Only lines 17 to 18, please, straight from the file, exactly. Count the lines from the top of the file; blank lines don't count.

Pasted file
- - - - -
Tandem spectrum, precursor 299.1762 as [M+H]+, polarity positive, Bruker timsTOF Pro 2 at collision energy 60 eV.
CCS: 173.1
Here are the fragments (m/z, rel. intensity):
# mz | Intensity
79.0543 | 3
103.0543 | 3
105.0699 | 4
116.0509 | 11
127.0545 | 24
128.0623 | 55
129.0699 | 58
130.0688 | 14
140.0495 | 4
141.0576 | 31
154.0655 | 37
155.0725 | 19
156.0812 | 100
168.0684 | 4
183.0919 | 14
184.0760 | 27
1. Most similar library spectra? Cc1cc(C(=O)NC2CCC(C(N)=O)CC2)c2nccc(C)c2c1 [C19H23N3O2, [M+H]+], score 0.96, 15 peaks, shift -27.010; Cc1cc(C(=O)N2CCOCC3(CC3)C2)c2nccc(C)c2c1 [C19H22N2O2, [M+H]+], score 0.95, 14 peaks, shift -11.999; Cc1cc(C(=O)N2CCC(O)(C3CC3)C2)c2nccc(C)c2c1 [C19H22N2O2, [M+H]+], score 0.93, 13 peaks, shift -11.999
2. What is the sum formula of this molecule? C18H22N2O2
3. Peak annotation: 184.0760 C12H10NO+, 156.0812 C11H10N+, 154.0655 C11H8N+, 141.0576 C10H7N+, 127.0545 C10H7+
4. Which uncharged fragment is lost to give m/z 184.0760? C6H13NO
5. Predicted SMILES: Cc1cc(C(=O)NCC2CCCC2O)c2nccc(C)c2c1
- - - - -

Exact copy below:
156.0812 | 100
168.0684 | 4